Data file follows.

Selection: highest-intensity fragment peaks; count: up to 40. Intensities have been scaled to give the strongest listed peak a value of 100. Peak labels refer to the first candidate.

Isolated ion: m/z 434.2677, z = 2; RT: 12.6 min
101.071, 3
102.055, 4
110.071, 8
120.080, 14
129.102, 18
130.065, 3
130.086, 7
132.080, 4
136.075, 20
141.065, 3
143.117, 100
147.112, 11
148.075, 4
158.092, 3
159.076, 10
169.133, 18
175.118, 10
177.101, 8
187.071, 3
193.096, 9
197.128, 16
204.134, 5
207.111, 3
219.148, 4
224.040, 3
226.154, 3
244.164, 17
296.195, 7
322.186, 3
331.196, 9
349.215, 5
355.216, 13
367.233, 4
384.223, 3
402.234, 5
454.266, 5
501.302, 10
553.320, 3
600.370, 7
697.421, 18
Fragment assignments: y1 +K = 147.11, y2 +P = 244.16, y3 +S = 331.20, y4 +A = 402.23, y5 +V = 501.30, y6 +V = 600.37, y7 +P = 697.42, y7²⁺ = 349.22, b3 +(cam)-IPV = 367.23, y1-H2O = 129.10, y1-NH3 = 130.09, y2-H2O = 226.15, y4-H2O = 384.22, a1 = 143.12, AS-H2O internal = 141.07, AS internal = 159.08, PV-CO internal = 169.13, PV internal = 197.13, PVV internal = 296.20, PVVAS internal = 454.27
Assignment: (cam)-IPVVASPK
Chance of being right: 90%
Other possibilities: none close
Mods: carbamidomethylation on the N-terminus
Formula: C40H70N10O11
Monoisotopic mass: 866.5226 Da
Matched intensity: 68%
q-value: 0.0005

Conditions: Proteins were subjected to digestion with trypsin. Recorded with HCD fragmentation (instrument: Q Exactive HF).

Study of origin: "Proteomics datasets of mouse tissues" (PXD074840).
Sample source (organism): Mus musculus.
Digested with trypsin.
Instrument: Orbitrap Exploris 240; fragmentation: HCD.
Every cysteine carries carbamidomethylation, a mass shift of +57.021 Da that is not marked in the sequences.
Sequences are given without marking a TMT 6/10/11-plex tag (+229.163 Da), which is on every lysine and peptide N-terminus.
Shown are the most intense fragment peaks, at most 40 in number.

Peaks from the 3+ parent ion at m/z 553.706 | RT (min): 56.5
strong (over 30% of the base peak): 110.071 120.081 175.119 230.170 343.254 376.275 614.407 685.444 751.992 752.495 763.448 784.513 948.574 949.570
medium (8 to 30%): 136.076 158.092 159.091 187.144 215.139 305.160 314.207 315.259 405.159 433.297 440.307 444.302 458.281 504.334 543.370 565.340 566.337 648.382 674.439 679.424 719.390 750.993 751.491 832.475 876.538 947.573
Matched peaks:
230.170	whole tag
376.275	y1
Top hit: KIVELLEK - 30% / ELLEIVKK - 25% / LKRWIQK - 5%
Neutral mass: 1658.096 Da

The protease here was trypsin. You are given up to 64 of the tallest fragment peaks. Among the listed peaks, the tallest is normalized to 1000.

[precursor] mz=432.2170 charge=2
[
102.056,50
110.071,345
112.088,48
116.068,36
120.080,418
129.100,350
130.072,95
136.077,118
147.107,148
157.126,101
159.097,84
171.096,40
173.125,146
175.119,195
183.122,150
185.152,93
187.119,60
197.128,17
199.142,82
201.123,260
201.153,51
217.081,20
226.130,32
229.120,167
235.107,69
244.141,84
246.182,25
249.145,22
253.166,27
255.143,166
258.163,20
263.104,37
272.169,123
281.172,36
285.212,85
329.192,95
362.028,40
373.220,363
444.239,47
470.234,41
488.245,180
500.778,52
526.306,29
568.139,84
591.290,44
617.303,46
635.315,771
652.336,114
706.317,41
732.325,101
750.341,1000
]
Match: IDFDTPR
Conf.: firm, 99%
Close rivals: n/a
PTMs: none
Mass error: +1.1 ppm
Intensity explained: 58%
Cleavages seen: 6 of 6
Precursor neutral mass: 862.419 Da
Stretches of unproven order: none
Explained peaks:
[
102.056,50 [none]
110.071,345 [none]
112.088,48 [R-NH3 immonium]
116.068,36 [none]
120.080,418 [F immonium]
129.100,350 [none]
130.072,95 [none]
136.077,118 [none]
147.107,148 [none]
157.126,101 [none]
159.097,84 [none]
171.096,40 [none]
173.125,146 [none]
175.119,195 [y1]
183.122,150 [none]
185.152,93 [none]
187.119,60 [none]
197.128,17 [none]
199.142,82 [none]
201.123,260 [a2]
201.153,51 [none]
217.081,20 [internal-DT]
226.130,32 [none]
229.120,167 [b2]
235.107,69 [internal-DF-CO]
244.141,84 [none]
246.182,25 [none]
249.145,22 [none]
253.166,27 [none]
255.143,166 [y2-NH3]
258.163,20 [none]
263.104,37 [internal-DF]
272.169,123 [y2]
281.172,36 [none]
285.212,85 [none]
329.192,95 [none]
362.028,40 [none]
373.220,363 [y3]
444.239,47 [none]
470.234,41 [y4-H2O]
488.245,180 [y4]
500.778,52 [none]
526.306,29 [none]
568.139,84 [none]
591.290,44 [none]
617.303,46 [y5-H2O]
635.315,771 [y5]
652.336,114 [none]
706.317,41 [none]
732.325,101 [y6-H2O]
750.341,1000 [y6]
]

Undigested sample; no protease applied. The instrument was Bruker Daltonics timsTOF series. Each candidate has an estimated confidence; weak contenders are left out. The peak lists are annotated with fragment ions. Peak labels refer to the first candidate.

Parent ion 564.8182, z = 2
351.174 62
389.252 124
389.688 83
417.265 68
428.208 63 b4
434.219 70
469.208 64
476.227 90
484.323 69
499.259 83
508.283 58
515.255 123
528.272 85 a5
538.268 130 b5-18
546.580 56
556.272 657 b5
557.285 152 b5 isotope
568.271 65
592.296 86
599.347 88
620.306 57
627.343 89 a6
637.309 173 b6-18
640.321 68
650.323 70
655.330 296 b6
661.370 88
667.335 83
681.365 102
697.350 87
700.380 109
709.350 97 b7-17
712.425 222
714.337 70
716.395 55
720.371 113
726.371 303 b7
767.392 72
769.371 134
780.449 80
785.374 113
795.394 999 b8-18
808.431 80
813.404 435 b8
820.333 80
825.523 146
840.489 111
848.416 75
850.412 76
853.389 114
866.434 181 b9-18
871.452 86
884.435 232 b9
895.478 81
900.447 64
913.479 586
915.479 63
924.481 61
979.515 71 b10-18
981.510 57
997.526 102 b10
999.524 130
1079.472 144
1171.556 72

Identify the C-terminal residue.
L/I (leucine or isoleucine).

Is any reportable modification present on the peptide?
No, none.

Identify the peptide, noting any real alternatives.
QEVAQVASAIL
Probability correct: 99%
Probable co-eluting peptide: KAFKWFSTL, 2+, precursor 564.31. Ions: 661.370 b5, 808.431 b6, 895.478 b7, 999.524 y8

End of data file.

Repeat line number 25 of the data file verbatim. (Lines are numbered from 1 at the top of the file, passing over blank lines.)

207.111, 3